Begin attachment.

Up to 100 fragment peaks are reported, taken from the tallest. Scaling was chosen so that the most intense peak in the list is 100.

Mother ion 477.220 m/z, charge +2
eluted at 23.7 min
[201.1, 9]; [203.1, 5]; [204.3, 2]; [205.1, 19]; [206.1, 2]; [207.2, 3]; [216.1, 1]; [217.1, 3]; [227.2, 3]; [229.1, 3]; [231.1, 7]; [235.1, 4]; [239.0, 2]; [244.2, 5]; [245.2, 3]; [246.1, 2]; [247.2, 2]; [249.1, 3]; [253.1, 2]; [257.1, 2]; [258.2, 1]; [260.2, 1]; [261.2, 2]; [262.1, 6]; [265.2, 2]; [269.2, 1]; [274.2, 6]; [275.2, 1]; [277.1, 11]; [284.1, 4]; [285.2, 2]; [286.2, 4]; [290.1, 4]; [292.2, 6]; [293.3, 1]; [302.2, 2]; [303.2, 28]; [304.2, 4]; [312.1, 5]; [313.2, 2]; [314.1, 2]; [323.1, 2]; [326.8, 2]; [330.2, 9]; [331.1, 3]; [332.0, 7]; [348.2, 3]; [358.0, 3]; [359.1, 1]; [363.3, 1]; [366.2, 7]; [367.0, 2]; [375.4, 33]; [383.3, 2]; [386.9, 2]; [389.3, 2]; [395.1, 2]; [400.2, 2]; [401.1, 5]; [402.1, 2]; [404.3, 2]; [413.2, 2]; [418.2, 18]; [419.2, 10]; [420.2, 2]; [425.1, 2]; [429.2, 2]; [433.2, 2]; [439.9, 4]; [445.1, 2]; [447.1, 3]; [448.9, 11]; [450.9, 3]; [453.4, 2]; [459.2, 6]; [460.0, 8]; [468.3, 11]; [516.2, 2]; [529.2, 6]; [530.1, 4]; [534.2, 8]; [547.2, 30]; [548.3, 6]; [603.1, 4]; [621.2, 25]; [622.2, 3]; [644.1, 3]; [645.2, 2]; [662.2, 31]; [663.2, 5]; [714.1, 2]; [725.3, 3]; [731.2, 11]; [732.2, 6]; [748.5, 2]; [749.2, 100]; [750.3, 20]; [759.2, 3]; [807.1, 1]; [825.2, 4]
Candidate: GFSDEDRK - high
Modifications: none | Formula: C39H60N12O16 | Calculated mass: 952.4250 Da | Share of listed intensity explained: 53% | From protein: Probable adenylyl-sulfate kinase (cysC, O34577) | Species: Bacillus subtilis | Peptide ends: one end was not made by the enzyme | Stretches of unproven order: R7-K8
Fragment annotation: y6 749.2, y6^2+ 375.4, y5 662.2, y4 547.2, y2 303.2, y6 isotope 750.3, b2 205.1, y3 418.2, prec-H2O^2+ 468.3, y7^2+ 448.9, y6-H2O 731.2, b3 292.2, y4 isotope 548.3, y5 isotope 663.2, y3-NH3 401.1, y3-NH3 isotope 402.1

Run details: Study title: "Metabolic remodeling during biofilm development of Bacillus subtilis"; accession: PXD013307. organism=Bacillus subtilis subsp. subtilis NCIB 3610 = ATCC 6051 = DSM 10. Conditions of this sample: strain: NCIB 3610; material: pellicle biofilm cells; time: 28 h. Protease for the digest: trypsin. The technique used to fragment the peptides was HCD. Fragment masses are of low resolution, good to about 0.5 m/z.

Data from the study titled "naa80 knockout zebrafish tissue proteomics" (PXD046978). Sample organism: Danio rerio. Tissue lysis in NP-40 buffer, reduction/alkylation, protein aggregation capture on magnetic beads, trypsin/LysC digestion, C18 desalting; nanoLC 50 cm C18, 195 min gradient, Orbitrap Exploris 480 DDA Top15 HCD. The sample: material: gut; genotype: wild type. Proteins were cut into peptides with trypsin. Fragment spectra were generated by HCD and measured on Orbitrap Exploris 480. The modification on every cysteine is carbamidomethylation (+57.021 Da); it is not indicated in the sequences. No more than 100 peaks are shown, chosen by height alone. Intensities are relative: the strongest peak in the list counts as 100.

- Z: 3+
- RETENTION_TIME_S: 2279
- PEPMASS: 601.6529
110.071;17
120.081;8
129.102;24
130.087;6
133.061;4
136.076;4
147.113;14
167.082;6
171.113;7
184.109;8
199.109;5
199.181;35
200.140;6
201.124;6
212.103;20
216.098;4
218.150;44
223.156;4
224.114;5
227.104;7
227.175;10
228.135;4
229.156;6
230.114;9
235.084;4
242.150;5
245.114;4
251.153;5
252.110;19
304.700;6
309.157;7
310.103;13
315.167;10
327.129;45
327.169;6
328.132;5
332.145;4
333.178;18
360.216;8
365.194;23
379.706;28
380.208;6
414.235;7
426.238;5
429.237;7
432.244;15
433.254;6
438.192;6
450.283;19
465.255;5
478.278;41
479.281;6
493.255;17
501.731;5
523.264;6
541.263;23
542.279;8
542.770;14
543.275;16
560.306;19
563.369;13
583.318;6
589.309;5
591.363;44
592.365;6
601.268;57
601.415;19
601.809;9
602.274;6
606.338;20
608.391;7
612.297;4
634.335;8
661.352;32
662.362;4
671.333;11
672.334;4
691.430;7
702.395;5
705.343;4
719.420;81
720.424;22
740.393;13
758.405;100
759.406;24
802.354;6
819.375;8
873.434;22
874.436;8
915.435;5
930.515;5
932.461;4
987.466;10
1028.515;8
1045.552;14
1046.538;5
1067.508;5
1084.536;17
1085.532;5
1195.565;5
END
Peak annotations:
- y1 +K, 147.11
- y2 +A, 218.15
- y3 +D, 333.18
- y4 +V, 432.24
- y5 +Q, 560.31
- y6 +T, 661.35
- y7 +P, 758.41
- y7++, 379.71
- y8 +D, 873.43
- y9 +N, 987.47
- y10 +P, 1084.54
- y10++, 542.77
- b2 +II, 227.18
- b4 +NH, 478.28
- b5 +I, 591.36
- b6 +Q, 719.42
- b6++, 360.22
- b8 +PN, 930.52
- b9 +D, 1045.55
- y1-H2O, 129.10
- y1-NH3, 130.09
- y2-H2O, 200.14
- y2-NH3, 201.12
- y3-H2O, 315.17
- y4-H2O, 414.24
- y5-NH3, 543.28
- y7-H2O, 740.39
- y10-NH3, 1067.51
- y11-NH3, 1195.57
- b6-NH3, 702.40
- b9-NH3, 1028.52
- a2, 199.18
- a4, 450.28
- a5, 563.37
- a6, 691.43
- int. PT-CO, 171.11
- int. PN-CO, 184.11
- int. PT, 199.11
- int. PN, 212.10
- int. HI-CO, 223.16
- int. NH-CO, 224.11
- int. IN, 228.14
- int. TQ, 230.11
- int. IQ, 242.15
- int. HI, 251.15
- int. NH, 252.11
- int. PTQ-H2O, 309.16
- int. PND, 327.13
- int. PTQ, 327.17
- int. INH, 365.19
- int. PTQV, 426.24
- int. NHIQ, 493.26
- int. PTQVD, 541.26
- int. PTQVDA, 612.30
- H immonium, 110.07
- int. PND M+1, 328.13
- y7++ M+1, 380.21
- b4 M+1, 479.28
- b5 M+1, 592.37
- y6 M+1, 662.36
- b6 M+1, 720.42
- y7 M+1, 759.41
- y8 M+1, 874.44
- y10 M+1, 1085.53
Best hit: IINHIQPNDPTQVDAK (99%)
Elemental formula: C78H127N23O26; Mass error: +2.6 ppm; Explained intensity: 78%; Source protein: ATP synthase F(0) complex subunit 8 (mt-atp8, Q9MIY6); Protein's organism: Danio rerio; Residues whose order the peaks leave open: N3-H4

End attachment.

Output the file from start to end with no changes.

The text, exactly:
Up to 100 fragment peaks are reported, taken from the tallest. Scaling was chosen so that the most intense peak in the list is 100.

Mother ion 477.220 m/z, charge +2
eluted at 23.7 min
[201.1, 9]; [203.1, 5]; [204.3, 2]; [205.1, 19]; [206.1, 2]; [207.2, 3]; [216.1, 1]; [217.1, 3]; [227.2, 3]; [229.1, 3]; [231.1, 7]; [235.1, 4]; [239.0, 2]; [244.2, 5]; [245.2, 3]; [246.1, 2]; [247.2, 2]; [249.1, 3]; [253.1, 2]; [257.1, 2]; [258.2, 1]; [260.2, 1]; [261.2, 2]; [262.1, 6]; [265.2, 2]; [269.2, 1]; [274.2, 6]; [275.2, 1]; [277.1, 11]; [284.1, 4]; [285.2, 2]; [286.2, 4]; [290.1, 4]; [292.2, 6]; [293.3, 1]; [302.2, 2]; [303.2, 28]; [304.2, 4]; [312.1, 5]; [313.2, 2]; [314.1, 2]; [323.1, 2]; [326.8, 2]; [330.2, 9]; [331.1, 3]; [332.0, 7]; [348.2, 3]; [358.0, 3]; [359.1, 1]; [363.3, 1]; [366.2, 7]; [367.0, 2]; [375.4, 33]; [383.3, 2]; [386.9, 2]; [389.3, 2]; [395.1, 2]; [400.2, 2]; [401.1, 5]; [402.1, 2]; [404.3, 2]; [413.2, 2]; [418.2, 18]; [419.2, 10]; [420.2, 2]; [425.1, 2]; [429.2, 2]; [433.2, 2]; [439.9, 4]; [445.1, 2]; [447.1, 3]; [448.9, 11]; [450.9, 3]; [453.4, 2]; [459.2, 6]; [460.0, 8]; [468.3, 11]; [516.2, 2]; [529.2, 6]; [530.1, 4]; [534.2, 8]; [547.2, 30]; [548.3, 6]; [603.1, 4]; [621.2, 25]; [622.2, 3]; [644.1, 3]; [645.2, 2]; [662.2, 31]; [663.2, 5]; [714.1, 2]; [725.3, 3]; [731.2, 11]; [732.2, 6]; [748.5, 2]; [749.2, 100]; [750.3, 20]; [759.2, 3]; [807.1, 1]; [825.2, 4]
Candidate: GFSDEDRK - high
Modifications: none | Formula: C39H60N12O16 | Calculated mass: 952.4250 Da | Share of listed intensity explained: 53% | From protein: Probable adenylyl-sulfate kinase (cysC, O34577) | Species: Bacillus subtilis | Peptide ends: one end was not made by the enzyme | Stretches of unproven order: R7-K8
Fragment annotation: y6 749.2, y6^2+ 375.4, y5 662.2, y4 547.2, y2 303.2, y6 isotope 750.3, b2 205.1, y3 418.2, prec-H2O^2+ 468.3, y7^2+ 448.9, y6-H2O 731.2, b3 292.2, y4 isotope 548.3, y5 isotope 663.2, y3-NH3 401.1, y3-NH3 isotope 402.1

Run details: Study title: "Metabolic remodeling during biofilm development of Bacillus subtilis"; accession: PXD013307. organism=Bacillus subtilis subsp. subtilis NCIB 3610 = ATCC 6051 = DSM 10. Conditions of this sample: strain: NCIB 3610; material: pellicle biofilm cells; time: 28 h. Protease for the digest: trypsin. The technique used to fragment the peptides was HCD. Fragment masses are of low resolution, good to about 0.5 m/z.

Data from the study titled "naa80 knockout zebrafish tissue proteomics" (PXD046978). Sample organism: Danio rerio. Tissue lysis in NP-40 buffer, reduction/alkylation, protein aggregation capture on magnetic beads, trypsin/LysC digestion, C18 desalting; nanoLC 50 cm C18, 195 min gradient, Orbitrap Exploris 480 DDA Top15 HCD. The sample: material: gut; genotype: wild type. Proteins were cut into peptides with trypsin. Fragment spectra were generated by HCD and measured on Orbitrap Exploris 480. The modification on every cysteine is carbamidomethylation (+57.021 Da); it is not indicated in the sequences. No more than 100 peaks are shown, chosen by height alone. Intensities are relative: the strongest peak in the list counts as 100.

- Z: 3+
- RETENTION_TIME_S: 2279
- PEPMASS: 601.6529
110.071;17
120.081;8
129.102;24
130.087;6
133.061;4
136.076;4
147.113;14
167.082;6
171.113;7
184.109;8
199.109;5
199.181;35
200.140;6
201.124;6
212.103;20
216.098;4
218.150;44
223.156;4
224.114;5
227.104;7
227.175;10
228.135;4
229.156;6
230.114;9
235.084;4
242.150;5
245.114;4
251.153;5
252.110;19
304.700;6
309.157;7
310.103;13
315.167;10
327.129;45
327.169;6
328.132;5
332.145;4
333.178;18
360.216;8
365.194;23
379.706;28
380.208;6
414.235;7
426.238;5
429.237;7
432.244;15
433.254;6
438.192;6
450.283;19
465.255;5
478.278;41
479.281;6
493.255;17
501.731;5
523.264;6
541.263;23
542.279;8
542.770;14
543.275;16
560.306;19
563.369;13
583.318;6
589.309;5
591.363;44
592.365;6
601.268;57
601.415;19
601.809;9
602.274;6
606.338;20
608.391;7
612.297;4
634.335;8
661.352;32
662.362;4
671.333;11
672.334;4
691.430;7
702.395;5
705.343;4
719.420;81
720.424;22
740.393;13
758.405;100
759.406;24
802.354;6
819.375;8
873.434;22
874.436;8
915.435;5
930.515;5
932.461;4
987.466;10
1028.515;8
1045.552;14
1046.538;5
1067.508;5
1084.536;17
1085.532;5
1195.565;5
END
Peak annotations:
- y1 +K, 147.11
- y2 +A, 218.15
- y3 +D, 333.18
- y4 +V, 432.24
- y5 +Q, 560.31
- y6 +T, 661.35
- y7 +P, 758.41
- y7++, 379.71
- y8 +D, 873.43
- y9 +N, 987.47
- y10 +P, 1084.54
- y10++, 542.77
- b2 +II, 227.18
- b4 +NH, 478.28
- b5 +I, 591.36
- b6 +Q, 719.42
- b6++, 360.22
- b8 +PN, 930.52
- b9 +D, 1045.55
- y1-H2O, 129.10
- y1-NH3, 130.09
- y2-H2O, 200.14
- y2-NH3, 201.12
- y3-H2O, 315.17
- y4-H2O, 414.24
- y5-NH3, 543.28
- y7-H2O, 740.39
- y10-NH3, 1067.51
- y11-NH3, 1195.57
- b6-NH3, 702.40
- b9-NH3, 1028.52
- a2, 199.18
- a4, 450.28
- a5, 563.37
- a6, 691.43
- int. PT-CO, 171.11
- int. PN-CO, 184.11
- int. PT, 199.11
- int. PN, 212.10
- int. HI-CO, 223.16
- int. NH-CO, 224.11
- int. IN, 228.14
- int. TQ, 230.11
- int. IQ, 242.15
- int. HI, 251.15
- int. NH, 252.11
- int. PTQ-H2O, 309.16
- int. PND, 327.13
- int. PTQ, 327.17
- int. INH, 365.19
- int. PTQV, 426.24
- int. NHIQ, 493.26
- int. PTQVD, 541.26
- int. PTQVDA, 612.30
- H immonium, 110.07
- int. PND M+1, 328.13
- y7++ M+1, 380.21
- b4 M+1, 479.28
- b5 M+1, 592.37
- y6 M+1, 662.36
- b6 M+1, 720.42
- y7 M+1, 759.41
- y8 M+1, 874.44
- y10 M+1, 1085.53
Best hit: IINHIQPNDPTQVDAK (99%)
Elemental formula: C78H127N23O26; Mass error: +2.6 ppm; Explained intensity: 78%; Source protein: ATP synthase F(0) complex subunit 8 (mt-atp8, Q9MIY6); Protein's organism: Danio rerio; Residues whose order the peaks leave open: N3-H4